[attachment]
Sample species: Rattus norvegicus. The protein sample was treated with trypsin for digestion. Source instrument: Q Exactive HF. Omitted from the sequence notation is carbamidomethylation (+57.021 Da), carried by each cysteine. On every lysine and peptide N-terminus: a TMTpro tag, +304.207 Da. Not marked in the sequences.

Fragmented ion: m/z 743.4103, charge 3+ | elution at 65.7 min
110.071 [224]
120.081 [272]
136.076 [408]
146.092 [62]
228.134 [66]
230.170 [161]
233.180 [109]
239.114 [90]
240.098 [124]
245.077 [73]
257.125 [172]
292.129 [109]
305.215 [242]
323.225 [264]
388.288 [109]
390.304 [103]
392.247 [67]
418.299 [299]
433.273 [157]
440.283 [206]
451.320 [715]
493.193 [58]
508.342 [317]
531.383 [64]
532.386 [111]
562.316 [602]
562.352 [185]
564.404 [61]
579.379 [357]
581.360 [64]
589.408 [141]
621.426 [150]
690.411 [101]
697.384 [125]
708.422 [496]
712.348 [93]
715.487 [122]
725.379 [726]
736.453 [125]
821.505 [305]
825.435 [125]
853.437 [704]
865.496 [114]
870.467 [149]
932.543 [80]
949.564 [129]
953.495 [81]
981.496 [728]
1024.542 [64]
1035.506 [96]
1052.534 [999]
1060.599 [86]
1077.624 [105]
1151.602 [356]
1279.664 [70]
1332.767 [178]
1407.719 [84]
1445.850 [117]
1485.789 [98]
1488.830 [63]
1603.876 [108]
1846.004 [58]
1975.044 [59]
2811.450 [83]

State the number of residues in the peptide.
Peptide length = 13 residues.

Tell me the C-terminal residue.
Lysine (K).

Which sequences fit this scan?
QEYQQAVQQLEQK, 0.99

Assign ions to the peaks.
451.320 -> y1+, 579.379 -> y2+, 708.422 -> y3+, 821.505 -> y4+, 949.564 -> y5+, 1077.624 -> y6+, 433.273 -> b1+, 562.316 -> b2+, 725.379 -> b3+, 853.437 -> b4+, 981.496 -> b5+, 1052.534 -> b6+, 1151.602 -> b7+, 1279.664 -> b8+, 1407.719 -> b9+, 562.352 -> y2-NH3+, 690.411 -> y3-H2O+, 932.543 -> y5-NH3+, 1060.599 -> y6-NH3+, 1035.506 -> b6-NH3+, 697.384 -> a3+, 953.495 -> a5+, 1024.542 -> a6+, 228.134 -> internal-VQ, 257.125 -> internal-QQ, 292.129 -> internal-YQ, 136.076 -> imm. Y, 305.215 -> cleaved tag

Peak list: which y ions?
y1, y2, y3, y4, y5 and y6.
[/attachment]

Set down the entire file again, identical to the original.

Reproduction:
Sample species: Rattus norvegicus. The protein sample was treated with trypsin for digestion. Source instrument: Q Exactive HF. Omitted from the sequence notation is carbamidomethylation (+57.021 Da), carried by each cysteine. On every lysine and peptide N-terminus: a TMTpro tag, +304.207 Da. Not marked in the sequences.

Fragmented ion: m/z 743.4103, charge 3+ | elution at 65.7 min
110.071 [224]
120.081 [272]
136.076 [408]
146.092 [62]
228.134 [66]
230.170 [161]
233.180 [109]
239.114 [90]
240.098 [124]
245.077 [73]
257.125 [172]
292.129 [109]
305.215 [242]
323.225 [264]
388.288 [109]
390.304 [103]
392.247 [67]
418.299 [299]
433.273 [157]
440.283 [206]
451.320 [715]
493.193 [58]
508.342 [317]
531.383 [64]
532.386 [111]
562.316 [602]
562.352 [185]
564.404 [61]
579.379 [357]
581.360 [64]
589.408 [141]
621.426 [150]
690.411 [101]
697.384 [125]
708.422 [496]
712.348 [93]
715.487 [122]
725.379 [726]
736.453 [125]
821.505 [305]
825.435 [125]
853.437 [704]
865.496 [114]
870.467 [149]
932.543 [80]
949.564 [129]
953.495 [81]
981.496 [728]
1024.542 [64]
1035.506 [96]
1052.534 [999]
1060.599 [86]
1077.624 [105]
1151.602 [356]
1279.664 [70]
1332.767 [178]
1407.719 [84]
1445.850 [117]
1485.789 [98]
1488.830 [63]
1603.876 [108]
1846.004 [58]
1975.044 [59]
2811.450 [83]

State the number of residues in the peptide.
Peptide length = 13 residues.

Tell me the C-terminal residue.
Lysine (K).

Which sequences fit this scan?
QEYQQAVQQLEQK, 0.99

Assign ions to the peaks.
451.320 -> y1+, 579.379 -> y2+, 708.422 -> y3+, 821.505 -> y4+, 949.564 -> y5+, 1077.624 -> y6+, 433.273 -> b1+, 562.316 -> b2+, 725.379 -> b3+, 853.437 -> b4+, 981.496 -> b5+, 1052.534 -> b6+, 1151.602 -> b7+, 1279.664 -> b8+, 1407.719 -> b9+, 562.352 -> y2-NH3+, 690.411 -> y3-H2O+, 932.543 -> y5-NH3+, 1060.599 -> y6-NH3+, 1035.506 -> b6-NH3+, 697.384 -> a3+, 953.495 -> a5+, 1024.542 -> a6+, 228.134 -> internal-VQ, 257.125 -> internal-QQ, 292.129 -> internal-YQ, 136.076 -> imm. Y, 305.215 -> cleaved tag

Peak list: which y ions?
y1, y2, y3, y4, y5 and y6.